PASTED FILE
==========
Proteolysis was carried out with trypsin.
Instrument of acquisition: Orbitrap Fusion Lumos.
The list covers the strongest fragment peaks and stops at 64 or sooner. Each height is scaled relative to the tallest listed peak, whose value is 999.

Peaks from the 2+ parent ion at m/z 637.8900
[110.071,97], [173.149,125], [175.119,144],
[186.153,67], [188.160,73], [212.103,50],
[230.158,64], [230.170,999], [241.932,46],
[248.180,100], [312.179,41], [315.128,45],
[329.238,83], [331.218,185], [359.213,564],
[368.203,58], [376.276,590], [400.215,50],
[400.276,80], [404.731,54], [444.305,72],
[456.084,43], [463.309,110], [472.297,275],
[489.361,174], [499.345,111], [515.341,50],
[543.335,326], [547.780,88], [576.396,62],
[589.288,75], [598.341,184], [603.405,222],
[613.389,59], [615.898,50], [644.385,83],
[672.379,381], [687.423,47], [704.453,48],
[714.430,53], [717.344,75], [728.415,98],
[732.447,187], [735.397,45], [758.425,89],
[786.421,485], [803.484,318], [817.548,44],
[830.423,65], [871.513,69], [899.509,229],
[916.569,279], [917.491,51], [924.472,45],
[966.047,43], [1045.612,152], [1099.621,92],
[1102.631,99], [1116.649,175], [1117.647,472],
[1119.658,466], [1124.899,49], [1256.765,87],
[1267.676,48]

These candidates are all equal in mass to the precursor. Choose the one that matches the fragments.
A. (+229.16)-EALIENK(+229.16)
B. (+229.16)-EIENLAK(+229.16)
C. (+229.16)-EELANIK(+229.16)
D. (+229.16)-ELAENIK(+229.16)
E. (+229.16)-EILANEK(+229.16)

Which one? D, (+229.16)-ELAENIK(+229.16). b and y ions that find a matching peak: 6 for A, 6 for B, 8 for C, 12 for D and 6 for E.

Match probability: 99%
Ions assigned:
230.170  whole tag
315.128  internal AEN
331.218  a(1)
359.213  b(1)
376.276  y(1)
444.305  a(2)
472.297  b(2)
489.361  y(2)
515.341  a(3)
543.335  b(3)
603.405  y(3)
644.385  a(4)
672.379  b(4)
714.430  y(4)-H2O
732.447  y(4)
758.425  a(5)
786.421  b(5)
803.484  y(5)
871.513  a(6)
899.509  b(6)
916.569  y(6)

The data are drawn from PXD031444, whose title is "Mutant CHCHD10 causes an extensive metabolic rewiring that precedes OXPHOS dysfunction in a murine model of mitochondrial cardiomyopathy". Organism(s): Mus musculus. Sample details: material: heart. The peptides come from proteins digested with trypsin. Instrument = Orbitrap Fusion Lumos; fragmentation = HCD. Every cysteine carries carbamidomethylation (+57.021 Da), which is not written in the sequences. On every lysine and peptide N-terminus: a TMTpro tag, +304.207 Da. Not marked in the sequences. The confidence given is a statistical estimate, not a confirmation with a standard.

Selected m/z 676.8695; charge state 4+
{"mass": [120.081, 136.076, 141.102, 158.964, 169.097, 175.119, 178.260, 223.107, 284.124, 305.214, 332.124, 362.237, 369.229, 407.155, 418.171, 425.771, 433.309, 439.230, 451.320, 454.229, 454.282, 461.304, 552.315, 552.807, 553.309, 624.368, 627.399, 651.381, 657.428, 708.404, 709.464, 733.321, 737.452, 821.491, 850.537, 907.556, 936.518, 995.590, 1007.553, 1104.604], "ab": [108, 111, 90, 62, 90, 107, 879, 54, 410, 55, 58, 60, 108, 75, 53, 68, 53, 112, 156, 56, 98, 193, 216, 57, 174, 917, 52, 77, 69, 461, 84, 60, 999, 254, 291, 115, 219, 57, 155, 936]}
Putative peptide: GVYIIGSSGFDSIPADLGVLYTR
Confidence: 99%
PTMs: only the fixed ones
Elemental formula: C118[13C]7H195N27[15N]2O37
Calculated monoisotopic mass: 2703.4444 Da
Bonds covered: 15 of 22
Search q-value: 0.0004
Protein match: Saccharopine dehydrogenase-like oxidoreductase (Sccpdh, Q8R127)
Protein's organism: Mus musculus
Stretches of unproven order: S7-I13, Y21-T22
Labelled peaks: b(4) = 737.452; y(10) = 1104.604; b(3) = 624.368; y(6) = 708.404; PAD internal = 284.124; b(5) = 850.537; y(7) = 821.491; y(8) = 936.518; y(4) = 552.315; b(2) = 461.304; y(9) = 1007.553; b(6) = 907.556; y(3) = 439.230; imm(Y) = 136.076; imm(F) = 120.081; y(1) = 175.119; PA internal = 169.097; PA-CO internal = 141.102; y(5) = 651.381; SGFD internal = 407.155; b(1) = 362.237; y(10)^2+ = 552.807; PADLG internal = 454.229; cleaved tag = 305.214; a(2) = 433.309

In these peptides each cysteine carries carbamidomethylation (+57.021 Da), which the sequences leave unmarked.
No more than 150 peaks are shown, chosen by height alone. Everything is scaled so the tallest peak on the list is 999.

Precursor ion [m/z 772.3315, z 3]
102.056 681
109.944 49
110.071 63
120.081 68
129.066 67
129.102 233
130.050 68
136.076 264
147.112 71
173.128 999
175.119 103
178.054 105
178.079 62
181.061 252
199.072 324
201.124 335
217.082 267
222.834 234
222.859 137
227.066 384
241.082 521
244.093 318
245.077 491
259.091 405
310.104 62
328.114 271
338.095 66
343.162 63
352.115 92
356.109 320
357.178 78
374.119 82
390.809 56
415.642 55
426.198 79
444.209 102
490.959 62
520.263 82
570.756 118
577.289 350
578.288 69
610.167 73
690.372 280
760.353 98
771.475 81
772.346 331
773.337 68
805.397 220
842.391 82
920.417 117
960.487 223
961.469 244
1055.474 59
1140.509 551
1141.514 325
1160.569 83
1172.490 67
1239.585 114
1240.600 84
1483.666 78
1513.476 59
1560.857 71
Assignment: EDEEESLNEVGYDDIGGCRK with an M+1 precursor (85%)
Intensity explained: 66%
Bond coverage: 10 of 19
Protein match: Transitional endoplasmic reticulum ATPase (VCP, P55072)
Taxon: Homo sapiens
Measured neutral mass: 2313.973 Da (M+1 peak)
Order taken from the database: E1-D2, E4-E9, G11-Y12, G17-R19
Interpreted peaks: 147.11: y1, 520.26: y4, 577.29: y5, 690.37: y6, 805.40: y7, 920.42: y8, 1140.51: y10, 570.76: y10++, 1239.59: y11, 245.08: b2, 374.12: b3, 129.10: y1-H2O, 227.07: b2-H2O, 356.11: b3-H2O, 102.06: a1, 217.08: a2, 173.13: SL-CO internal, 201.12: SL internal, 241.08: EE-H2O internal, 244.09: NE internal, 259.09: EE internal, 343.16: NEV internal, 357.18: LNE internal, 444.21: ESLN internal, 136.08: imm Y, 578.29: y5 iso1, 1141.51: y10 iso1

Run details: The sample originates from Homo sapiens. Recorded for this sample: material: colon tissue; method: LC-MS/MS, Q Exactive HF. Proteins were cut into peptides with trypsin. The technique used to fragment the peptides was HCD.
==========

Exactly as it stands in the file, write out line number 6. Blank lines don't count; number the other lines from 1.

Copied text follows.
[186.153,67], [188.160,73], [212.103,50],